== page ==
Rule 56(c) of the Federal Rules of Civil Procedure allows a ruling of summary judgment where "the pleadings, depositions, answers to interrogatories, and admissions on file, together with affidavits, if any, show that there is no genuine issue of material fact and that the moving party is entitled to judgment as a matter of law." Fed.R.Civ.P. 56(c); Anderson v. Liberty Lobby, 477 U.S. 242, (1986); Celotex Corp. v. Catrett, 477 U.S. 317 (1986). A genuine issue exists only if "the evidence is such that a reasonable jury could return a verdict for the non-moving party." Anderson, 477 U.S. at 248. But the party opposing summary judgment may not rest upon mere allegations or denials, and a "mere scintilla of evidence" is insufficient to overcome summary judgment. Id. at 249-50.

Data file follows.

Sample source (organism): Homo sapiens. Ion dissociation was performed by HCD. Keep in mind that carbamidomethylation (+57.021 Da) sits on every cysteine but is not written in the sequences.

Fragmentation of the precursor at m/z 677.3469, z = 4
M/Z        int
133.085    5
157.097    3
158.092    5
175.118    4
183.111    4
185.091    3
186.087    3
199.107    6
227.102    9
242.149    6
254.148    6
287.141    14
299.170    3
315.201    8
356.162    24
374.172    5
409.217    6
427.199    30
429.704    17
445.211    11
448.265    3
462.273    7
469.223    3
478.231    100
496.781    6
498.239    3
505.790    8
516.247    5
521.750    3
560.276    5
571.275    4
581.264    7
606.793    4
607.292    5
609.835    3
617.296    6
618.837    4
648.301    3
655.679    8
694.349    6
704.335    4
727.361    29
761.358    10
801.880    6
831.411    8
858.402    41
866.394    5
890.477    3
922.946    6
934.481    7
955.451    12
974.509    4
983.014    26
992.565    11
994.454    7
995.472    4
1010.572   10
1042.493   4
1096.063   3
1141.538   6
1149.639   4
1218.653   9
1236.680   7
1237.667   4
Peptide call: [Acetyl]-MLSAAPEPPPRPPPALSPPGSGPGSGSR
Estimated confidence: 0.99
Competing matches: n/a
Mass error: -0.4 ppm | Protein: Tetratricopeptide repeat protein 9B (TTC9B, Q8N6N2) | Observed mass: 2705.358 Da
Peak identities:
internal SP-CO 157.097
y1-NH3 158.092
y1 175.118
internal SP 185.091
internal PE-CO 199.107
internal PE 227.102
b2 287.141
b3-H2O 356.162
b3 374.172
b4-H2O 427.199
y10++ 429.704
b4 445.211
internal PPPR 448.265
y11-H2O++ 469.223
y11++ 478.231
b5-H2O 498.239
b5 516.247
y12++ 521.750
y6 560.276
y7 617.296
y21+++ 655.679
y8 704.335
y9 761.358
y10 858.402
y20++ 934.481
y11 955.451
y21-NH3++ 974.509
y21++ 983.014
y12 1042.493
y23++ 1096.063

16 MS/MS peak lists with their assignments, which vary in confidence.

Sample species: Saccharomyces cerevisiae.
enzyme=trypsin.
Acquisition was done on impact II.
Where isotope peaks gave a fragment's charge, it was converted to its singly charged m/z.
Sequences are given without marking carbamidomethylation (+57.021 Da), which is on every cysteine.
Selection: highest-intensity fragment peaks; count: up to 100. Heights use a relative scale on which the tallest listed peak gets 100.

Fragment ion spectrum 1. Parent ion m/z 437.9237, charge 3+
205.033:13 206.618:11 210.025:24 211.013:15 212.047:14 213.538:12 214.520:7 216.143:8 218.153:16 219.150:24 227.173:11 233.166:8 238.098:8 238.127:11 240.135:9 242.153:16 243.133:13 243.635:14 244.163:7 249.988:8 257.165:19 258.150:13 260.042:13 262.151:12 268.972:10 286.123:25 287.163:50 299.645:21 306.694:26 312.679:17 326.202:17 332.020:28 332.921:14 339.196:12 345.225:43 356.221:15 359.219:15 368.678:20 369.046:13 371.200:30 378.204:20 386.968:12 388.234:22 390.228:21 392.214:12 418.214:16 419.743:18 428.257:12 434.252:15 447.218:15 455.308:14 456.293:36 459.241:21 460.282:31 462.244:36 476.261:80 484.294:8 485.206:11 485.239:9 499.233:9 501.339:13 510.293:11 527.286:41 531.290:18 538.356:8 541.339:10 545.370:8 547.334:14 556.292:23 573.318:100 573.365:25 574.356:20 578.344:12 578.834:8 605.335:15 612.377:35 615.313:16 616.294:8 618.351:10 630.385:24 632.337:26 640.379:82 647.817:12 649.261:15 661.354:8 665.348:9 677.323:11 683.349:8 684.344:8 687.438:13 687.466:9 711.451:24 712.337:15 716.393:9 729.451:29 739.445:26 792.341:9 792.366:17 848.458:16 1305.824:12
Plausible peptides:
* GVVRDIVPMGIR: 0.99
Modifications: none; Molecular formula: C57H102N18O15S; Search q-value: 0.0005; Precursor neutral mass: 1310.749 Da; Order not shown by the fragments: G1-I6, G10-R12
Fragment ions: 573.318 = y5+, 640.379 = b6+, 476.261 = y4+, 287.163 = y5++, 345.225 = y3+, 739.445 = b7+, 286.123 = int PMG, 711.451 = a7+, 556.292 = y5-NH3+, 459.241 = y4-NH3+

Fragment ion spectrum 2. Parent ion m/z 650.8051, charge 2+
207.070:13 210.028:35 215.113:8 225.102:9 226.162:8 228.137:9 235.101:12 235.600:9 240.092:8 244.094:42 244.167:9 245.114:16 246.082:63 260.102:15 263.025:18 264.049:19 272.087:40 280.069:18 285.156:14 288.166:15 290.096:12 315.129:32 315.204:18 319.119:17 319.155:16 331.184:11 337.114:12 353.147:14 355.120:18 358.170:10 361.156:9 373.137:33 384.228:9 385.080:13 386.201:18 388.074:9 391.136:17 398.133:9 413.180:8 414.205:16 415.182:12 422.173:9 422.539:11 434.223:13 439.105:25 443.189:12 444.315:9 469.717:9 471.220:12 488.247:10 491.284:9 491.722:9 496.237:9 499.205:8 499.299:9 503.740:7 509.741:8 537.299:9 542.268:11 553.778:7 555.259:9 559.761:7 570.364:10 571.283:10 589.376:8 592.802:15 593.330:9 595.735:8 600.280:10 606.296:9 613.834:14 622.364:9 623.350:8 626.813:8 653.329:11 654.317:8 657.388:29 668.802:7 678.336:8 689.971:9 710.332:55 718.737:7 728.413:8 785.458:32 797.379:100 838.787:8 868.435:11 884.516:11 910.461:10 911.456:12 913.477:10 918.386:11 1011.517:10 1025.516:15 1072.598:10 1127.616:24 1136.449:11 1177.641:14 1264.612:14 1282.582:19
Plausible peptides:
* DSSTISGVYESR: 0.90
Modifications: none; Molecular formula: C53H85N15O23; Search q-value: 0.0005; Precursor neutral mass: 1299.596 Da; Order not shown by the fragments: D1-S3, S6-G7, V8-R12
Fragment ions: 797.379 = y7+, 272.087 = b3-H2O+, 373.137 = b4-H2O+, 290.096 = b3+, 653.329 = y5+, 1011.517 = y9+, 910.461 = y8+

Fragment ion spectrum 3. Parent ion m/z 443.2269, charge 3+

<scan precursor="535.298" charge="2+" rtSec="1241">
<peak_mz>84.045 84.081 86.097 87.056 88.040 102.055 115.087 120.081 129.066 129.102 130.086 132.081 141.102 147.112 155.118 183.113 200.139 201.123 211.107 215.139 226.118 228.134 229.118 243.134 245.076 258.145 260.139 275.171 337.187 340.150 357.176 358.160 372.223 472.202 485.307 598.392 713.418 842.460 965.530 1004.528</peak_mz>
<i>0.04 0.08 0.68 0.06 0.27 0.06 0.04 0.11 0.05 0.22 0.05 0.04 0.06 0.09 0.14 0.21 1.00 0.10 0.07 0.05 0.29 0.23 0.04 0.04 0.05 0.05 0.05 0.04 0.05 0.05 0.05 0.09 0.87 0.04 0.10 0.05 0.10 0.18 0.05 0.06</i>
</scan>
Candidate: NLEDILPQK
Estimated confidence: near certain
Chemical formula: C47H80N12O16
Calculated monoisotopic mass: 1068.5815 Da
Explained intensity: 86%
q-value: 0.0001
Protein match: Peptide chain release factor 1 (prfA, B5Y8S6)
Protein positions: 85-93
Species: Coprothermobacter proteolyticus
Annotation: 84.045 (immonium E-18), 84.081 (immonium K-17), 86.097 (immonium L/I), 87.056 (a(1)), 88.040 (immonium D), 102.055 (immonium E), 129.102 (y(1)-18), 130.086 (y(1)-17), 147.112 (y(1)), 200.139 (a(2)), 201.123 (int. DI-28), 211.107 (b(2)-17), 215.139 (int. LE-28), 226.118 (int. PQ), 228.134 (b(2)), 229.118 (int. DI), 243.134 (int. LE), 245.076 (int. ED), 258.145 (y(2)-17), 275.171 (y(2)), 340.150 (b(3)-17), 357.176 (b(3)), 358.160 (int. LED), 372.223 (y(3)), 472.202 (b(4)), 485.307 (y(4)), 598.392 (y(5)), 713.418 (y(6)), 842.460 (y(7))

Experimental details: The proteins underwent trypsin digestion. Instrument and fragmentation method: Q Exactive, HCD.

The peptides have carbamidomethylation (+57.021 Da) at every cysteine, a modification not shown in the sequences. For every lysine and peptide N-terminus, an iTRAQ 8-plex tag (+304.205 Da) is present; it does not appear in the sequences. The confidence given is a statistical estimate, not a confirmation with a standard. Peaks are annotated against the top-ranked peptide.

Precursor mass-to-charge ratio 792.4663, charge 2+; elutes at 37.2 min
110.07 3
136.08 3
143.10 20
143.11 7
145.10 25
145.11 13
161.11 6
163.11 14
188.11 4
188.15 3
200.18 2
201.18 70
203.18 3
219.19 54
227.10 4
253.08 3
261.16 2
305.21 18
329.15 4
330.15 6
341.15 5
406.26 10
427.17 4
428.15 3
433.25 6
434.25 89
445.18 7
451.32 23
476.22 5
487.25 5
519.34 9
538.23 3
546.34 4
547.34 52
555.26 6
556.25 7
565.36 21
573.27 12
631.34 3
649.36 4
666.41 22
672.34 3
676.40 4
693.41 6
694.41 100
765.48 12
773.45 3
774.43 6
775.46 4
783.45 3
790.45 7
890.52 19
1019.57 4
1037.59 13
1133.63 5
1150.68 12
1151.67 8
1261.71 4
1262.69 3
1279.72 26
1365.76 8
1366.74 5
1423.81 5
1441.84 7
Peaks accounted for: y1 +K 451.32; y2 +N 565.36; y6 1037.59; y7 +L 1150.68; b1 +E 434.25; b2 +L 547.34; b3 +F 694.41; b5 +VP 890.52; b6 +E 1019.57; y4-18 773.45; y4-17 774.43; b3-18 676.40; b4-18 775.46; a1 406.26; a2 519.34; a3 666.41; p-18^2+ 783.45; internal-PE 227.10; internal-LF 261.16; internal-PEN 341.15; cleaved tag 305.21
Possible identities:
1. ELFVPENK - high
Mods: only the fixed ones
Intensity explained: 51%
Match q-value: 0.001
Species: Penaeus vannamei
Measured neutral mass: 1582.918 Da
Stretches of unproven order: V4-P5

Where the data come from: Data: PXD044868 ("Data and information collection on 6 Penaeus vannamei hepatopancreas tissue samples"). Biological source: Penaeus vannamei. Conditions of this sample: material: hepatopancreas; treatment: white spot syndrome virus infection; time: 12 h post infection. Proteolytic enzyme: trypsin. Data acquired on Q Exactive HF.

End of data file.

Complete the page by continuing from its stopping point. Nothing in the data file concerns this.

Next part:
Courts, in considering motions for summary judgment, view the facts and inferences in light most favorable to the party opposing the motion. See id. at 255; Miltier v. Beorn, 896 F.2d 848 (4th Cir. 1990); Cole v. Cole, 633 F.2d 1083 (4th Cir. 1980). Summary judgment is thus proper where "the record taken as a whole could not lead a rational trier of fact to find for the non-moving party, there [being] no genuine issue for trial." Matsushita Elec. Indus. Co. v. Zenith Radio Corp., 475 U.S. 574, 587 (1986) (internal quotations omitted).
Plaintiff moves the Court to enter summary judgment in his favor on all claims pursuant to Federal Rule of Civil Procedure 56(c), as, he claims, no genuine issue of material fact is in dispute for which a jury trial is needed. Defendant filed a cross-motion for summary judgment, and thus seeks summary relief in its favor as to Count I.
I. Claim I: I.R.C. § 1341